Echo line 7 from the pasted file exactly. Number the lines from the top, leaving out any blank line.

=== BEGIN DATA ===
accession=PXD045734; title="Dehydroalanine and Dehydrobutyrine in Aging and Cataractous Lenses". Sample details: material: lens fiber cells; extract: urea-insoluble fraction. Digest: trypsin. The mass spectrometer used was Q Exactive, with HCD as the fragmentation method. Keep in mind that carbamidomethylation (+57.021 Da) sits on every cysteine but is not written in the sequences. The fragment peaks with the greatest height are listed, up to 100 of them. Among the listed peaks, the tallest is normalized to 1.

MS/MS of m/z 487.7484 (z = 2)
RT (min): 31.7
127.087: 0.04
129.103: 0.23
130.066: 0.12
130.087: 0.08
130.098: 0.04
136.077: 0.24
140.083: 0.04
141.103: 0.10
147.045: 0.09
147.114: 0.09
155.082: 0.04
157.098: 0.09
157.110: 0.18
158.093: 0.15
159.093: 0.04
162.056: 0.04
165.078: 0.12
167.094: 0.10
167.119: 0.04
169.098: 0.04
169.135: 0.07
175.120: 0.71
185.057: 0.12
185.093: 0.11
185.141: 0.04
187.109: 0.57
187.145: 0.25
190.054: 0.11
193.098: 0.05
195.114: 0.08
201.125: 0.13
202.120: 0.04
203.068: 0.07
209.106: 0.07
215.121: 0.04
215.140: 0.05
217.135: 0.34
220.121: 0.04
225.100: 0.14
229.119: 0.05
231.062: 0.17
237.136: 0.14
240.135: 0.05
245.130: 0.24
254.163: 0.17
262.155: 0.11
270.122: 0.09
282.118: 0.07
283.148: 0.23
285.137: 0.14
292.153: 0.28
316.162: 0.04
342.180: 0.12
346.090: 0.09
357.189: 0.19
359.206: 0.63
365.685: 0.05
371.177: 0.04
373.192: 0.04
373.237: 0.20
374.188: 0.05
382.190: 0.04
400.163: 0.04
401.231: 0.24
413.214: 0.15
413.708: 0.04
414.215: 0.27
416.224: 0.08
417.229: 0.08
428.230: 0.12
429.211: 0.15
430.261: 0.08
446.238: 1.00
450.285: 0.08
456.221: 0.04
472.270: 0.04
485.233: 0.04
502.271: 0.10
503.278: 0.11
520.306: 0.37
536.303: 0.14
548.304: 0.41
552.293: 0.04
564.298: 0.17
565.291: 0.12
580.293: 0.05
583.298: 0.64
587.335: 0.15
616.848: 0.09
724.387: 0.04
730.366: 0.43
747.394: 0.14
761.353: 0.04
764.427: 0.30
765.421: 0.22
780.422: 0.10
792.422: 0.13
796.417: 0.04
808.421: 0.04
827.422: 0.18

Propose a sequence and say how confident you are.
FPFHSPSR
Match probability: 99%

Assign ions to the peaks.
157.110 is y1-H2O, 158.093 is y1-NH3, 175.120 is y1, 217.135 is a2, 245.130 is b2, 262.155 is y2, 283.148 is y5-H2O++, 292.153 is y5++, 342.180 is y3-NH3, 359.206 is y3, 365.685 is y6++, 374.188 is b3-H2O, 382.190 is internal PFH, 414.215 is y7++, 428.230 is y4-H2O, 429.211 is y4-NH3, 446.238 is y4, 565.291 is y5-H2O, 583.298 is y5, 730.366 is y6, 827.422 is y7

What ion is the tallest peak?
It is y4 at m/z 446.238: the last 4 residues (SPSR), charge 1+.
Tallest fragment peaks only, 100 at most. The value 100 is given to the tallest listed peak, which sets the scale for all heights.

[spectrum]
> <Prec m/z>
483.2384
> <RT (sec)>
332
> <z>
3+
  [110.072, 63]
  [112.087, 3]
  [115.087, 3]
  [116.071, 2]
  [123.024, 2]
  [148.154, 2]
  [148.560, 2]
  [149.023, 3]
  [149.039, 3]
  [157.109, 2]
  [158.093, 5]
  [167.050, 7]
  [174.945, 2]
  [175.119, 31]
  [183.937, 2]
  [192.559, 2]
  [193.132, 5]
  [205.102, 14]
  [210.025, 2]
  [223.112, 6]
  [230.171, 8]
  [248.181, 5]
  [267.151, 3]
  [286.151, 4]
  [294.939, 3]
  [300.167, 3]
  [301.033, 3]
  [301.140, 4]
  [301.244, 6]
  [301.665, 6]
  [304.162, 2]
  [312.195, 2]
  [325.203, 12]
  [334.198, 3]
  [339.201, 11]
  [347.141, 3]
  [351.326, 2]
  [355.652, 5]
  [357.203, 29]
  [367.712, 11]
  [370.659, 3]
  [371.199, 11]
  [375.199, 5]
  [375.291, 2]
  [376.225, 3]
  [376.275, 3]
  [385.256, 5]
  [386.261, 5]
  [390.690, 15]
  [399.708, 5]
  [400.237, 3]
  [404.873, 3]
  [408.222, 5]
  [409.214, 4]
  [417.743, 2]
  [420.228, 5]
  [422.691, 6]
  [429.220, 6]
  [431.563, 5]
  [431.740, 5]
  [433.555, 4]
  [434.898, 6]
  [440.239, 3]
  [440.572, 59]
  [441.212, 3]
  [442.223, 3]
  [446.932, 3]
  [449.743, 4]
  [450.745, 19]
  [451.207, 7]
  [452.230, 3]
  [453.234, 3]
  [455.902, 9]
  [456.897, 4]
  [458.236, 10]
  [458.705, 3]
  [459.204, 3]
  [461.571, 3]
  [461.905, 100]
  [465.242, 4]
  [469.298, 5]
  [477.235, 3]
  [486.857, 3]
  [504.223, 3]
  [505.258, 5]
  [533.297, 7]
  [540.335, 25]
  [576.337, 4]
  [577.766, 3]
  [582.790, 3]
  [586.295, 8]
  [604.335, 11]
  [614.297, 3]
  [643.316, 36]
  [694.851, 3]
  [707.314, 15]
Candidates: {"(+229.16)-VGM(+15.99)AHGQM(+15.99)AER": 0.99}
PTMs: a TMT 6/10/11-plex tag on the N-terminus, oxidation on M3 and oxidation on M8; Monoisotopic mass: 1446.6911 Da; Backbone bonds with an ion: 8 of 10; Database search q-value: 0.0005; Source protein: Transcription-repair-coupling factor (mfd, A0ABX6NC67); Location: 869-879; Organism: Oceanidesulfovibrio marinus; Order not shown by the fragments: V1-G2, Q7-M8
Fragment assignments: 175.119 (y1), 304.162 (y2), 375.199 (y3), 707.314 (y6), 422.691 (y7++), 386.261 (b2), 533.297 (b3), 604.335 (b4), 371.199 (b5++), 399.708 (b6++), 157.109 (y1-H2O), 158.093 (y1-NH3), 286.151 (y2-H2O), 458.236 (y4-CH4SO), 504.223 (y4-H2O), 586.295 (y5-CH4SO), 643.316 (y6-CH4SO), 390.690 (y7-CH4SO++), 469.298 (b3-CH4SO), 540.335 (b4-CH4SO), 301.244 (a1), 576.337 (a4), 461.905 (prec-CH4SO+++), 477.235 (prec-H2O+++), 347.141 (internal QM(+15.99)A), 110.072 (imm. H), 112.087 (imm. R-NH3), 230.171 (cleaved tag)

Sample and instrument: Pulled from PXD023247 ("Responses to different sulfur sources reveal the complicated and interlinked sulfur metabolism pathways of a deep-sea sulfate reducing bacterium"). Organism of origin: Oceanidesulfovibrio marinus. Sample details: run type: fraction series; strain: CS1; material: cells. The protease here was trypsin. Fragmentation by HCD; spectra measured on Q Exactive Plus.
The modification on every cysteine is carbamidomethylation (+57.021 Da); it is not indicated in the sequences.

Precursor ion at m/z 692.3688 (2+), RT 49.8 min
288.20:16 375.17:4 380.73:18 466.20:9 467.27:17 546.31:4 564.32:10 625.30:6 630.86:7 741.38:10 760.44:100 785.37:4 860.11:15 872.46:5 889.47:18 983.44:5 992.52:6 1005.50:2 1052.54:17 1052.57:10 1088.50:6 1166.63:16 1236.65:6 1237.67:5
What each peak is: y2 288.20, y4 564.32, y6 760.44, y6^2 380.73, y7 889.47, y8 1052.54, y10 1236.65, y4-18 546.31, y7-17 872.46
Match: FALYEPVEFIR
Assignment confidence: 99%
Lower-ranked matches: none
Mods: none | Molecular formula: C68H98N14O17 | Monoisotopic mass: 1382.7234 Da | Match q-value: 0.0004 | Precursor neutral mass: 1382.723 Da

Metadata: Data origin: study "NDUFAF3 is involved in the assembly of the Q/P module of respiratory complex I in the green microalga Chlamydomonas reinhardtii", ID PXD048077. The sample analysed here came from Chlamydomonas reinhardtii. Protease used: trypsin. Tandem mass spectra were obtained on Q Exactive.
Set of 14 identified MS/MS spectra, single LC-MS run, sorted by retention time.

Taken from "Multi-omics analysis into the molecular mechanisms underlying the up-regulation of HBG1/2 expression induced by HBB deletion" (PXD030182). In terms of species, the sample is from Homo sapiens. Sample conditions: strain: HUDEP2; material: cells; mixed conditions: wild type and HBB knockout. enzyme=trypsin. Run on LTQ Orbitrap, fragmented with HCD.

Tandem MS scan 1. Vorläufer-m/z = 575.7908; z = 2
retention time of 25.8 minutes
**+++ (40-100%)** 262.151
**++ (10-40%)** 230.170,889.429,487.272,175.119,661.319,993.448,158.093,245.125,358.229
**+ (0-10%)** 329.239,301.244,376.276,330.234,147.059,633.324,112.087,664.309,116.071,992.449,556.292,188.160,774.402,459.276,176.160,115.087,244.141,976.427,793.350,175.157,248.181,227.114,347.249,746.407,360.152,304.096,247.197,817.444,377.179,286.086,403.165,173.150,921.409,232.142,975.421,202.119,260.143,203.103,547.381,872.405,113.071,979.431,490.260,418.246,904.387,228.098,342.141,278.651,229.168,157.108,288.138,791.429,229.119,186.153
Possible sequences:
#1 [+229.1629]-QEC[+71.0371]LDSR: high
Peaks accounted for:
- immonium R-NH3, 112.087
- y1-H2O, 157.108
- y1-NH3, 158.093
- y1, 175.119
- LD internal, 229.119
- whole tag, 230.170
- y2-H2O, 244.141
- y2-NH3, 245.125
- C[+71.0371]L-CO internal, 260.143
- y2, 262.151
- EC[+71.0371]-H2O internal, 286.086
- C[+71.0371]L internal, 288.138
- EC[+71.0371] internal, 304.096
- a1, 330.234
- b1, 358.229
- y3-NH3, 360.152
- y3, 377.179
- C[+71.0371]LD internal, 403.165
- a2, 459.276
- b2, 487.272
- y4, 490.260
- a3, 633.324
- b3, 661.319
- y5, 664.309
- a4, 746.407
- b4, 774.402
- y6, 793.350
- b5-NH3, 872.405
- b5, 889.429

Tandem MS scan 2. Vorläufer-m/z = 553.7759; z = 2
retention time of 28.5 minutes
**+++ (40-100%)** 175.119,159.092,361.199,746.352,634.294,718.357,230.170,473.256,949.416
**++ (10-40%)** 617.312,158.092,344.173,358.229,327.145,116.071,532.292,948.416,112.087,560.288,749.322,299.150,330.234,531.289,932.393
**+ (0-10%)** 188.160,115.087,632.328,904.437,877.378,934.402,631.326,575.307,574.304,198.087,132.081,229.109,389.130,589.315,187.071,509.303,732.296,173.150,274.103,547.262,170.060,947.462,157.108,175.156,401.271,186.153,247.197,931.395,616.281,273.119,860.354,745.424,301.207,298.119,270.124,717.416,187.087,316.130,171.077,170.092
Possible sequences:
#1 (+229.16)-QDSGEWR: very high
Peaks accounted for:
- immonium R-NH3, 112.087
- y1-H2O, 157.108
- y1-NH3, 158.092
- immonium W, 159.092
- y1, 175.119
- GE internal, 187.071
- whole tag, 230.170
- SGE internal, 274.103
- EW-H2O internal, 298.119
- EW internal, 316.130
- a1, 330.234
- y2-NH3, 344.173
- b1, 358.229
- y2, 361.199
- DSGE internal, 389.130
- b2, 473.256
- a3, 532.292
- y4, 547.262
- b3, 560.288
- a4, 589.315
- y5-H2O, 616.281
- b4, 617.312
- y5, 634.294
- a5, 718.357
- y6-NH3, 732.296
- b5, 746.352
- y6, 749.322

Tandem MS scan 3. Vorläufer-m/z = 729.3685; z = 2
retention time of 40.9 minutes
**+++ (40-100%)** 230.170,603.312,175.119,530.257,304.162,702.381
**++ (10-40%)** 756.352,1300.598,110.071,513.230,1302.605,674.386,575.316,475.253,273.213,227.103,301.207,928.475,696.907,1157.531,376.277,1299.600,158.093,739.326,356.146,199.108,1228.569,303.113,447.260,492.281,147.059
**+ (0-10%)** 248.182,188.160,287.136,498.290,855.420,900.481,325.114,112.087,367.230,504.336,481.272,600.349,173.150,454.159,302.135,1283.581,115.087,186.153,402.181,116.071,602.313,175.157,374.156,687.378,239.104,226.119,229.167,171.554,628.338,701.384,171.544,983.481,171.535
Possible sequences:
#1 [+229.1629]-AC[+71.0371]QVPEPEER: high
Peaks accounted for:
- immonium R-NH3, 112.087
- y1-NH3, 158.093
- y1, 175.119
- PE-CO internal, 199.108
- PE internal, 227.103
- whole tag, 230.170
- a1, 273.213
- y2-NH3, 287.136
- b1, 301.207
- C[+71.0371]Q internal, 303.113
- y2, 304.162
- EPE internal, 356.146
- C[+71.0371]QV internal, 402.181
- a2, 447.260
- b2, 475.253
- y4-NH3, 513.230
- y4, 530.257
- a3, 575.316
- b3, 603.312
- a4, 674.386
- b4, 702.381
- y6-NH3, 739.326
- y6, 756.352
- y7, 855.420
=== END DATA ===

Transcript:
130.087: 0.08